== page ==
Eagle rescued from Duluth airport tarmac, rehabbed, found dead
DULUTH -- Talk about tough luck.
A bald eagle was found dead along the St. Louis River on Monday evening, ensnared in fishing line. That was its second unfortunate experience this year.
The bird was one of the two eagles that were found with their talons entangled May 12 when they crashed to the tarmac at the Duluth International Airport.
Mike Schrage, wildlife biologist for the Fond du Lac Band of Lake Superior Chippewa, said one of the band’s conservation officers found the dead eagle Monday evening just south of the U.S. Highway 2 bridge over the St. Louis River near Brookston.
“Judging from the condition of the carcass, it had been dead for two or three days,” Schrage said.
When Schrage received the bird, it was wearing a band on one leg. Schrage called the band number in to the U.S. Fish and Wildlife Service Bird Banding Laboratory at Patuxent, Md. He confirmed the bird was one of the two that had been found at the airport in Duluth on May 12. The bird involved in the fishing-line incident had been treated at the Raptor Center in St. Paul, banded and released June 12 at the Carpenter Nature Center in Hastings, Minn.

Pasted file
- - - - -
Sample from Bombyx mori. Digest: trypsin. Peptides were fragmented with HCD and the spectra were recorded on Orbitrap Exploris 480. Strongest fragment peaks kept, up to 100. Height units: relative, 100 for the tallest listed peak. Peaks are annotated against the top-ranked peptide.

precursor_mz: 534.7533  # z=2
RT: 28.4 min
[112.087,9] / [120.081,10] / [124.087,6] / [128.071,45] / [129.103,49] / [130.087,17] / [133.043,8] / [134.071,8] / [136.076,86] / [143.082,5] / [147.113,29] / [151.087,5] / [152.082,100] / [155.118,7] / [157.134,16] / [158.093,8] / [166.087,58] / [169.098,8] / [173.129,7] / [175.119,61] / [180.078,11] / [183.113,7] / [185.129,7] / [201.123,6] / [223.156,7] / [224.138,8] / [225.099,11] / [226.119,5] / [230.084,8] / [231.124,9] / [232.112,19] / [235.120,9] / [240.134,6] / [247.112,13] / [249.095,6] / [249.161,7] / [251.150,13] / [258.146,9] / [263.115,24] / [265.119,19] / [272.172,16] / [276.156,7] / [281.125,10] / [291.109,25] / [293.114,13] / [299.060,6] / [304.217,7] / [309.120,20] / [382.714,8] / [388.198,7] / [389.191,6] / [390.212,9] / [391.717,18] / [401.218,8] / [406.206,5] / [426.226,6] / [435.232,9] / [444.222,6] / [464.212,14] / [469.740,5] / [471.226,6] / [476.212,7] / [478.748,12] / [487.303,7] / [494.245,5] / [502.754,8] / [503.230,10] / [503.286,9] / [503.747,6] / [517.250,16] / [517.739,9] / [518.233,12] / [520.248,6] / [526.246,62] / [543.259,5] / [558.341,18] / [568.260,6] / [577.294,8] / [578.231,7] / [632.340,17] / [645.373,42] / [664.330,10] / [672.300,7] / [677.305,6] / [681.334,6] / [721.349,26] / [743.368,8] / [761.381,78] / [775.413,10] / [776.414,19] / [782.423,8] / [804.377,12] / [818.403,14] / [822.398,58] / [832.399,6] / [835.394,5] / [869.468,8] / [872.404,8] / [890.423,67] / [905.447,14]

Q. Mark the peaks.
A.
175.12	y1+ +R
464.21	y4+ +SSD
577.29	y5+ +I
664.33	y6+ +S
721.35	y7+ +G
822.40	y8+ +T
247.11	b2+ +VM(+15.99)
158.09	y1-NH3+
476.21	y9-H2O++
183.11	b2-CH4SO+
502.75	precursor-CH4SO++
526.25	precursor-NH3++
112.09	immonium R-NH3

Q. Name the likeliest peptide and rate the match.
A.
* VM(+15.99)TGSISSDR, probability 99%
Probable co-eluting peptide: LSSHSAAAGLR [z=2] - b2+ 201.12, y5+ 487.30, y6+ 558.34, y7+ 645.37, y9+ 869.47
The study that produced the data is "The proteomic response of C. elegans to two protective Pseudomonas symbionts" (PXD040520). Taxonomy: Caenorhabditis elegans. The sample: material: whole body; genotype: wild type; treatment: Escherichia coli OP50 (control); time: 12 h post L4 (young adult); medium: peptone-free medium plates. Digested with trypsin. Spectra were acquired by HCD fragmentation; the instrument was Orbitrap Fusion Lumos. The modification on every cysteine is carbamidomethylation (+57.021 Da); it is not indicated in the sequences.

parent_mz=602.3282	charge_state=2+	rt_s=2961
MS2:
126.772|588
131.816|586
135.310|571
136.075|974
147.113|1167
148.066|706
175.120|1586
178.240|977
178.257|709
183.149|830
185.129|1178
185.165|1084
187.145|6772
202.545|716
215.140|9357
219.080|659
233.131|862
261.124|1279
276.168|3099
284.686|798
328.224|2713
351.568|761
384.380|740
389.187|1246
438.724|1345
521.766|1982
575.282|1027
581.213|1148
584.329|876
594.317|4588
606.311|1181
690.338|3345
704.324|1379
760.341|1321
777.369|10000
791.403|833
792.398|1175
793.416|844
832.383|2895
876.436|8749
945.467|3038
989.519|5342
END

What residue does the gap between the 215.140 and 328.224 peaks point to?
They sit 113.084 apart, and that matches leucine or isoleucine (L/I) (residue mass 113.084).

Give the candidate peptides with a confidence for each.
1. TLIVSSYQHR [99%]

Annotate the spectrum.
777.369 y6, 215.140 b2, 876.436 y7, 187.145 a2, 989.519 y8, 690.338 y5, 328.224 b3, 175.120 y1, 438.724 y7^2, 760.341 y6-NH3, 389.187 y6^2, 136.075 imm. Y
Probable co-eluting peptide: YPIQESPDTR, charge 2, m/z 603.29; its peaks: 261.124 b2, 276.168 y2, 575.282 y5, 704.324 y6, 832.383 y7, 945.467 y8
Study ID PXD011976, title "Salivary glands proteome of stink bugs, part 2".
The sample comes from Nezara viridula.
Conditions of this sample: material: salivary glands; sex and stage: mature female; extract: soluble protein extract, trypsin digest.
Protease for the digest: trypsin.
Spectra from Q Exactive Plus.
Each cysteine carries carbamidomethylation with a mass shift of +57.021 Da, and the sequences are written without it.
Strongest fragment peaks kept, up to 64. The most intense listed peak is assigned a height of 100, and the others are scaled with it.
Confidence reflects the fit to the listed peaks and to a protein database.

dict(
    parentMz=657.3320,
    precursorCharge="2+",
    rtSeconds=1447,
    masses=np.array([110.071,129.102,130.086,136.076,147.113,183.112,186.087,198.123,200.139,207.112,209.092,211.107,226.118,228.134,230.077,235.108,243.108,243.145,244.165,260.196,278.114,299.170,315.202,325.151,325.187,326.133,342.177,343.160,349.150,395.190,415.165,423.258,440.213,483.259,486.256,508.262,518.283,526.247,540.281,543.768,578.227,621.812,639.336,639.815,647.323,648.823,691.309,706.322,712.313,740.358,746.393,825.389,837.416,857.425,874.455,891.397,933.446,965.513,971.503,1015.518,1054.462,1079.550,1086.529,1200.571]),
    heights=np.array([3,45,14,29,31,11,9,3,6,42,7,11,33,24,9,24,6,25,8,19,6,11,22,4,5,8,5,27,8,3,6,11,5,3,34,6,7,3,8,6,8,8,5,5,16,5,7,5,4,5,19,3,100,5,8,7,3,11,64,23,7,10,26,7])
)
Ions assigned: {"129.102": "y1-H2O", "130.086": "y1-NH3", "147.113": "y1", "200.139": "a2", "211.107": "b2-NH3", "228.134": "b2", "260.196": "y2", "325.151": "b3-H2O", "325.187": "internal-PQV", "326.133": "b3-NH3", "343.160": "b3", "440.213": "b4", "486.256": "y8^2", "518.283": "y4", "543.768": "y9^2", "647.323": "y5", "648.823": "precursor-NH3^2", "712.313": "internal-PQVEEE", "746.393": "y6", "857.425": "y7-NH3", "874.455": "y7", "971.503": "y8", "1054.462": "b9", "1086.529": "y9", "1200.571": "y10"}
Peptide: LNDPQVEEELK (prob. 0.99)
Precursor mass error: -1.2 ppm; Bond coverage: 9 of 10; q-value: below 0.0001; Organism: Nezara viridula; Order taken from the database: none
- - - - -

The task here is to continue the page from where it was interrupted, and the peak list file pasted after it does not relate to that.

“It made a beeline back to where it had come from,” Schrage said.
But it had become entangled in the fishing line and was unable to free itself. The eagle was a mature male, Schrage said.
Minnesota Department of Natural Resources conservation officer Randy Hanzal of Duluth had answered a call about the two entangled eagles at the airport in May. The birds had locked talons in mid-air and couldn’t get separated before they crashed to the concrete, Hanzal said at that time.
He tried to transport the entangled birds to a local wildlife rehabilitation organization, but one of the two eagles managed to work his talons free and escape. The remaining bird was transported to the Raptor Center, where it recovered from deep puncture wounds in one leg and one deep abdominal puncture.
Schrage reminded anglers to properly dispose of discarded fishing line.
“It’s too bad,” Schrage said. “I’ve seen this before with other birds — herons and others. Fishermen, be careful and pick up your fishing line. It can last a long time, and it can be a killer.”
Sam Cook | Forum News Service